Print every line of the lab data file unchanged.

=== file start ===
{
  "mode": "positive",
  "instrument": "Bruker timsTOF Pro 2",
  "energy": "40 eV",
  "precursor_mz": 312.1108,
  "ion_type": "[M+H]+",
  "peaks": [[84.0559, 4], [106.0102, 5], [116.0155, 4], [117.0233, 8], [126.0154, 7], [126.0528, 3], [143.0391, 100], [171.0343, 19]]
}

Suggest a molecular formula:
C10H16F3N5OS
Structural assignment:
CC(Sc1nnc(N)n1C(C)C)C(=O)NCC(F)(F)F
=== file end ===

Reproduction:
{
  "mode": "positive",
  "instrument": "Bruker timsTOF Pro 2",
  "energy": "40 eV",
  "precursor_mz": 312.1108,
  "ion_type": "[M+H]+",
  "peaks": [[84.0559, 4], [106.0102, 5], [116.0155, 4], [117.0233, 8], [126.0154, 7], [126.0528, 3], [143.0391, 100], [171.0343, 19]]
}

Suggest a molecular formula:
C10H16F3N5OS
Structural assignment:
CC(Sc1nnc(N)n1C(C)C)C(=O)NCC(F)(F)F